Efforts to promote democracy in Myanmar must remain a priority for the international community, European Union special envoy for Myanmar Piero Fassino said here Friday.
Nobel peace prize winner Shirin Ebadi's rights group yesterday slammed the rising number of executions in Iran, including the hanging of a young mother who murdered her husband.
Afghanistan's Islamic clerics have called on President Hamid Karzai to clamp down on a burgeoning television industry which it accused of spreading "immorality and unIslamic culture."
Israel expanded a massive military operation in the northern West Bank city of Nablus yesterday and placed the city centre under curfew, Israeli and Palestinian officials said.
China, which is facing serious environmental problems due to its booming economic growth, will next month launch its first nationwide survey to identify pollution sources, state media said yesterday.
Vietnamese police have arrested a man who allegedly trafficked 23 females to China after authorities received a tip-off from one teenager who escaped back into Vietnam, a news report said yesterday.
Arts & Entertainment
Alak Roy, a sculptor of international repute, with over two decades of exhibitions to his credit, has an ongoing exhibition at the Bengal Gallery. The exhibition titled Ecology of Mind-2 opened yesterday.
AFM Abdul Ali Lalu, once a popular comic actor, is now undergoing treatment at Ward No. 14, Mymensingh Medical College Hospital (MMCH). He was admitted at MMCH on December 27 with high blood pressure, diabetes, asthma and heart disease.
Written and directed by Idris Haidar, drama serial Syed Barir Bou will be aired tonight on ATN Bangla at 8:40 pm. The serial follows the ups and downs of an extended, aristocratic family.
On January 3, a musical evening titled “Onek Din-er Amar Je Gaan” was held at the BUET Central Auditorium. Roquaiya Hasina Neely and Mahiuzzaman Chowdhury, two well-known Tagore singers, performed at the programme. The artistes rendered a variety of Tagore songs along with some adhunik Bangla songs. The show was dedicated to martyred intellectual Rashidul Hasan, father of Roquaiya, who had inspired her to pursue music. It was his dream that she would one day become a singer.
It was a year-end holiday for international pop icon Madonna in the midst of undulating sand dunes of western Indian state of Rajasthan although it has not set off a desert storm.
We may remember that Rajarbag police inaugurated armed resistance against the artillery assault of Pakistan army on March 25, 1971. Memorable are the laudable sacrifices of life of Bangladesh police in the theatre of the liberation war, and the contribution of the devastated force to the restorative efforts of the new Bangladesh government. It is certainly a calumny that the police occupied first place in corruption for consecutive five years in the Transparency international report. We cannot deny the state of acute corruption in Bangladesh. People want criminals and corrupt persons in chains, and the police to perform their duty honestly.
Justice K.M. Sobhan belonged to the class of the courageous and the principled. It is a matter of record that when the Awami League returned to power in the general elections of 1996, many expected him to seek reinstatement as a judge in the Supreme Court. It was an expectation that did not reach fruition, for Sobhan was averse to the idea that the new government place him back in a position that had earlier been seized from him by a military government. Not many men in his circumstances would have acted in similar fashion.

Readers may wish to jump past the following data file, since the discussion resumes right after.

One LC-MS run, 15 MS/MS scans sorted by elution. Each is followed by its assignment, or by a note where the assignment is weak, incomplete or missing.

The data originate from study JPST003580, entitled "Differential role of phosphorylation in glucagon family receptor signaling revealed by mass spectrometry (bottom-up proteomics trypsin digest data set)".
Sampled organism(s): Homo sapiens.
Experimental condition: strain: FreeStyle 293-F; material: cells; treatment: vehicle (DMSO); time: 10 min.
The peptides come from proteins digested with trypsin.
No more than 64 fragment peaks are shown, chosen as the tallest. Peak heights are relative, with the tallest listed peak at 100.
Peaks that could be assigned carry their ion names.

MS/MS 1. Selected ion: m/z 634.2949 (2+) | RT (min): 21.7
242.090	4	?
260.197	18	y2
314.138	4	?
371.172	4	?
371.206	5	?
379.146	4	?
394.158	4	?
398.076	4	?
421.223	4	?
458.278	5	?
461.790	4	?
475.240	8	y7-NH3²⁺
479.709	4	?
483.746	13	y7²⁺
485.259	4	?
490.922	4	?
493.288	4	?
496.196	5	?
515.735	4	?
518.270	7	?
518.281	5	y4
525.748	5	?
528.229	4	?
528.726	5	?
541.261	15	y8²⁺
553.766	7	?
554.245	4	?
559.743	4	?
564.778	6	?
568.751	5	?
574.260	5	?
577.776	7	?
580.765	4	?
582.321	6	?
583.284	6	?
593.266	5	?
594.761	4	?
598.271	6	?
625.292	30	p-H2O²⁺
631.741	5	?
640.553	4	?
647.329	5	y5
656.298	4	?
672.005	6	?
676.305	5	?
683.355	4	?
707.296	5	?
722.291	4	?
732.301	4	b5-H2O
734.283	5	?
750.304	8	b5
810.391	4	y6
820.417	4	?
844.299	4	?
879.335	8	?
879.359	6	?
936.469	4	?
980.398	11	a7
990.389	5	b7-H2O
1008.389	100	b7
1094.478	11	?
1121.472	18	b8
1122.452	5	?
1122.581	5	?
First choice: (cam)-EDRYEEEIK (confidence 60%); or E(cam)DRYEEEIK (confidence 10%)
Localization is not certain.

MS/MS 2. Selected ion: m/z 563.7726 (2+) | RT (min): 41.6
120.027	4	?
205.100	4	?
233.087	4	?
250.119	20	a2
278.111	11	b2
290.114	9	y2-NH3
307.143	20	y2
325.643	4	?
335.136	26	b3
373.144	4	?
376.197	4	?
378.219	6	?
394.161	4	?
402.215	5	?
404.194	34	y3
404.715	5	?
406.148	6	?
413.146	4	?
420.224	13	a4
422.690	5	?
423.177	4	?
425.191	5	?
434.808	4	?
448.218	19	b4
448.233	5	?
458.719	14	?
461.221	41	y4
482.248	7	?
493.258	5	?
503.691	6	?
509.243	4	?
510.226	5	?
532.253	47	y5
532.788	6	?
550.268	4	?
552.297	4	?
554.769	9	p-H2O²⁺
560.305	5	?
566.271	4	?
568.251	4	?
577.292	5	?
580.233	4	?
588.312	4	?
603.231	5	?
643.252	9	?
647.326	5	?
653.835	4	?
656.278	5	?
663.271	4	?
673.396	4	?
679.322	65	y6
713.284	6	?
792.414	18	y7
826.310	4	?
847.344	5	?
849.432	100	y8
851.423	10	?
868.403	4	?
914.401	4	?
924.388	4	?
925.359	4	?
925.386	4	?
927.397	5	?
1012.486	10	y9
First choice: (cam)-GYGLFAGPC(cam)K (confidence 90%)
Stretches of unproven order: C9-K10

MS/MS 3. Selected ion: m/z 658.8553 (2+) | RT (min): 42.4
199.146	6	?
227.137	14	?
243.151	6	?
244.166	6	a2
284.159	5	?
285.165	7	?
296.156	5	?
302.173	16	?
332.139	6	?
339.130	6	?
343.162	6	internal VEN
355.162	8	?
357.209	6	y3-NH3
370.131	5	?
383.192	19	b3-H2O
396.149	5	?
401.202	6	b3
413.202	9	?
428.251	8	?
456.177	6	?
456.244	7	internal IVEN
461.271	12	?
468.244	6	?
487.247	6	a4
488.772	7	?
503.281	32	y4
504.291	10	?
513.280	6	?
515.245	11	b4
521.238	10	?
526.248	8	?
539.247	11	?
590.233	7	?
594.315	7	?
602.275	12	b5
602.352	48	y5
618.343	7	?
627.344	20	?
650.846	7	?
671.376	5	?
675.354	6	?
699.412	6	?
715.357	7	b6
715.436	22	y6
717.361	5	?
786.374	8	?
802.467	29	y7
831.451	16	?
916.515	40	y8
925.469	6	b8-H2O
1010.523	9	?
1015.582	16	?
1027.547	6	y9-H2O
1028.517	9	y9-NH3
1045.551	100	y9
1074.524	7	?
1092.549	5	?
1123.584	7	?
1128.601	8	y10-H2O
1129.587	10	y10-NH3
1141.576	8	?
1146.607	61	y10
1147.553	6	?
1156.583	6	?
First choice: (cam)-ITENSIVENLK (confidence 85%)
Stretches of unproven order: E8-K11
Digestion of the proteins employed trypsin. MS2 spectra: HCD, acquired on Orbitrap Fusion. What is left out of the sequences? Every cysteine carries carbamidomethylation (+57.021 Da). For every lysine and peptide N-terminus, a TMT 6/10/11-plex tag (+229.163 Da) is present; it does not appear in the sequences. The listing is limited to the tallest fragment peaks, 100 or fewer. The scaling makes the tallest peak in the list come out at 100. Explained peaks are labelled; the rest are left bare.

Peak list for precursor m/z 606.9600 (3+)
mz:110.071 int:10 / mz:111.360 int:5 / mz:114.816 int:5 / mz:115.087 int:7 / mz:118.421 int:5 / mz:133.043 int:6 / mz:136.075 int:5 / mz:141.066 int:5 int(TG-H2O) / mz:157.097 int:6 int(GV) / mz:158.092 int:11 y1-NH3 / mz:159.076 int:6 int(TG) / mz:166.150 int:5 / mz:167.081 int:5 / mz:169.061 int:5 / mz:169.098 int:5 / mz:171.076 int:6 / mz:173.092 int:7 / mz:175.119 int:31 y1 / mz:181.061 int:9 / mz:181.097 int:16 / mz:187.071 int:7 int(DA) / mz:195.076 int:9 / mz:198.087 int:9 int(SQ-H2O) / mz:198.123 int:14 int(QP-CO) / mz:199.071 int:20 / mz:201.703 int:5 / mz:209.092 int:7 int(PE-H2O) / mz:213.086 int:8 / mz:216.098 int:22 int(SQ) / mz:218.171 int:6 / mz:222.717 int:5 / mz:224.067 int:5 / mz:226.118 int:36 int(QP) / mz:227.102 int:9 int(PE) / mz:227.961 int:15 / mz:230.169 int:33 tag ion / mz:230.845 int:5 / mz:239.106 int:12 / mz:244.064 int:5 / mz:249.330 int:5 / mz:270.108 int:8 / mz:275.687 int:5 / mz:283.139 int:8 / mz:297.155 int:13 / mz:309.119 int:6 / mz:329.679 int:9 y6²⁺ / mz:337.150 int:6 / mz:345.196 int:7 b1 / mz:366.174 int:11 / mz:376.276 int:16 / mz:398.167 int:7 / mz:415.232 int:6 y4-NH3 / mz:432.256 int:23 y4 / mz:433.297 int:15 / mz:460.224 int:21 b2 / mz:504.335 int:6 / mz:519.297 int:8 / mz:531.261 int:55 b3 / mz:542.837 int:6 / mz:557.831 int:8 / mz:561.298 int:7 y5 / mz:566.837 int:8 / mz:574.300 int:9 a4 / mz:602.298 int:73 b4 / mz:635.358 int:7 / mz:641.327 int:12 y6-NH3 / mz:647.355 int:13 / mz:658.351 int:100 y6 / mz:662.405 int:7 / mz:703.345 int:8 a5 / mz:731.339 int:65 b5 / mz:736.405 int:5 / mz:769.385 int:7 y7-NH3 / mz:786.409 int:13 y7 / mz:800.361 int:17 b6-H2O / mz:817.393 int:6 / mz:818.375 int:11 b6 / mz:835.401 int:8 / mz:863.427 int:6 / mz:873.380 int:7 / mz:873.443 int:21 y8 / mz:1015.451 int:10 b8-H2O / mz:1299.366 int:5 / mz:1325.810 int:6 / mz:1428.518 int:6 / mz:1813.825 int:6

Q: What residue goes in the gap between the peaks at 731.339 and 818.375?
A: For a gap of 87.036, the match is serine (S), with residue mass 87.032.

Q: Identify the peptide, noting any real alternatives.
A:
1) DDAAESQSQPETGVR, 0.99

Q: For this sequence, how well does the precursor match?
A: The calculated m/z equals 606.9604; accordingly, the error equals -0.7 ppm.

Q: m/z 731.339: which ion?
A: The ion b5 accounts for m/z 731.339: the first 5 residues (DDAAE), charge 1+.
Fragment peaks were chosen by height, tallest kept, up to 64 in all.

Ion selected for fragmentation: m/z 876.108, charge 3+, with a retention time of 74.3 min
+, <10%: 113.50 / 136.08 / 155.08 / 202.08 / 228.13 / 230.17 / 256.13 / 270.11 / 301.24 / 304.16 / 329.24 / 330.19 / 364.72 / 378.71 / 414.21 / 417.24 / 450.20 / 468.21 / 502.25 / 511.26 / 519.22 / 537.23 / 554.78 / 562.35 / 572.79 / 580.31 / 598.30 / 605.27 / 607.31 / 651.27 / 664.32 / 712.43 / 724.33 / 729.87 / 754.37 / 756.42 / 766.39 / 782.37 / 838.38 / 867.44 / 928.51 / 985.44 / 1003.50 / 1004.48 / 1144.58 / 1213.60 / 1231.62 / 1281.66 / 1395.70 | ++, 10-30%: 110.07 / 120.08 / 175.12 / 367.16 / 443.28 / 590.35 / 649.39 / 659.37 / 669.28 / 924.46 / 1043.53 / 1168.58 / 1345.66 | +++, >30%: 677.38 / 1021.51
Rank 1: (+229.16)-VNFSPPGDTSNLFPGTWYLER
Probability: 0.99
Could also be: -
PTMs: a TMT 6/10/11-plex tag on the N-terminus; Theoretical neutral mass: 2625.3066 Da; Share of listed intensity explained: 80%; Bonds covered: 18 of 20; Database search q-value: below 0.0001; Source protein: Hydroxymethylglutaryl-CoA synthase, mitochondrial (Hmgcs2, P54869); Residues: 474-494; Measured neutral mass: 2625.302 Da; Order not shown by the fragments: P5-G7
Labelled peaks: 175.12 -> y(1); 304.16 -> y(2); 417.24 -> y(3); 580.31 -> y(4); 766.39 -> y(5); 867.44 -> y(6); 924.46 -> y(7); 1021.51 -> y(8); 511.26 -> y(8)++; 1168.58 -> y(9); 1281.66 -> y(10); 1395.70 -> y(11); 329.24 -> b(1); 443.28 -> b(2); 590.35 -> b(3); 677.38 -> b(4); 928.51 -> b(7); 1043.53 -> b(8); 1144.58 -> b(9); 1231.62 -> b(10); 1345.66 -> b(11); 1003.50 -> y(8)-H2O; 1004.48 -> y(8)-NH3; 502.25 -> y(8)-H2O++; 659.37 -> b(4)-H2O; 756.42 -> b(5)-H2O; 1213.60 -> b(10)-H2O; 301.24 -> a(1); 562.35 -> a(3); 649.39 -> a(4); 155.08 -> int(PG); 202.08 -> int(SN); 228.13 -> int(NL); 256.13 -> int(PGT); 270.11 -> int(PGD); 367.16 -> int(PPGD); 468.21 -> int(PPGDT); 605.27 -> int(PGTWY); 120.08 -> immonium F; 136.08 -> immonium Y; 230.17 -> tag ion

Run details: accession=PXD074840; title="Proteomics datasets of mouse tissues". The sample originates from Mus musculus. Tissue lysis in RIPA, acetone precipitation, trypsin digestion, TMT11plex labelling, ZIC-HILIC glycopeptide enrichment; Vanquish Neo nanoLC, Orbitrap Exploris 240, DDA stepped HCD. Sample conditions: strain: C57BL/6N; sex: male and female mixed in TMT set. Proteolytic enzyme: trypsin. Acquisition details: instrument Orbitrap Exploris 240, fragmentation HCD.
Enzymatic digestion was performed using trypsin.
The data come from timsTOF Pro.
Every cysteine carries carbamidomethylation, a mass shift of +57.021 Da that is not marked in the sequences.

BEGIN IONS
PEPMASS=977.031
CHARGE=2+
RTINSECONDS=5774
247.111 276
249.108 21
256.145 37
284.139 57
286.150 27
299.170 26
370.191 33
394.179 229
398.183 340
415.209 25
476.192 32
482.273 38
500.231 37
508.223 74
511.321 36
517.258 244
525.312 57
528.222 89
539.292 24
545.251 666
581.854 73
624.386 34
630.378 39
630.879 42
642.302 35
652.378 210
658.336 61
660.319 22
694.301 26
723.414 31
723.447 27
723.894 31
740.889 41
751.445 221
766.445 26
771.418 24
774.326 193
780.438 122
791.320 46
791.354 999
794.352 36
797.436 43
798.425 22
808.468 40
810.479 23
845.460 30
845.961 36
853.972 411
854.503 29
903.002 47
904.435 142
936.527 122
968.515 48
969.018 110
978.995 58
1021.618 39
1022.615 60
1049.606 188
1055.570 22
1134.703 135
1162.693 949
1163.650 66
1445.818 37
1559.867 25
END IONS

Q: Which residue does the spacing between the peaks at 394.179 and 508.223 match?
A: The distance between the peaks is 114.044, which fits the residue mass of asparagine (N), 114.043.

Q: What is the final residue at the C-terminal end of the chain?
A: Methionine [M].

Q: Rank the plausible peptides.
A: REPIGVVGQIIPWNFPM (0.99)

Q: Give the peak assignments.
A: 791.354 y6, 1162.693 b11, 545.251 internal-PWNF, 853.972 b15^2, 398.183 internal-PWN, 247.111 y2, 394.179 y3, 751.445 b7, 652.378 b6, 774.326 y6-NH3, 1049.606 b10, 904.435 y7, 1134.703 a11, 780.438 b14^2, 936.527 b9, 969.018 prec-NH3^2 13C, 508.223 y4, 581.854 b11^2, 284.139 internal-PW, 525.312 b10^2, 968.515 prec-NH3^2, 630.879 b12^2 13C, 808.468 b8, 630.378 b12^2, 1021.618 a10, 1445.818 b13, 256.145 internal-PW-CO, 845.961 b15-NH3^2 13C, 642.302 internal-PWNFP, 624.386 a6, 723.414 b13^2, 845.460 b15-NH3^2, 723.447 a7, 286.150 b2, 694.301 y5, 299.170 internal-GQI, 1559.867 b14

Application of DNA test in the criminal investigation process has opened a new opportunity for identifying criminals but in the absence of specific laws and enough funds to set up more than one DNA lab in the country, the fruits of DNA technology could not be reached the mass level.
The government is yet to take any concrete step to cancel allotment of plots to Hotel Hilton and Federation of Bangladesh Chambers of Commerce and Industries (FBCCI) in the city's Begunbari canal area despite anomalies and public outcry.
The prison authorities recently decided to set up jail museums where things used by the country's prominent political personalities as well as infamous militants during their stay in prisons all over the country would be on display for the general public.
Bangladesh is one of the developing countries where maternal mortality due to pregnancy and childbirth complications is estimated at 3.2/1000 live births, is many times higher than that of the rates in developed countries. From such complications more women die in less than 12 hours in Bangladesh.
Cancer is the leading factor that drives thousands of our patients to seek healthcare abroad bypassing local doctors and undertake the hassle of going far off place. Prompt diagnosis of the extent of the disease, multidisciplinary cancer treatment facilities and latest technology — all attract our affluent society to seek overseas treatment.
Patients often ask, what changes in lifestyle can improve their blood pressure controlled. In response, we doctors often recommend that reducing body weight, decreasing intake of dietary salt and limiting consumption of alcohol can be beneficial.
Common cold in children is very common illness in winter in our country. Common cold actually is a type of upper respiratory tract infection and is caused by few hundred different strains of viruses namely rhinovirus, influenza, parainfluenza virus, adenovirus etc. As strains of viruses are innumerable, antibodies are not protective and vaccine development is also not possible. Most children have three to eight attack of common cold in a year.
Reading in dim light will not damage your eyes, you do not need eight glasses of water a day to stay healthy and shaving your legs will not make the hair grow back faster.
For women who need surgery for abnormal vaginal bleeding, both hysterectomy and a less-extensive alternative seem to be similarly effective, new research suggests.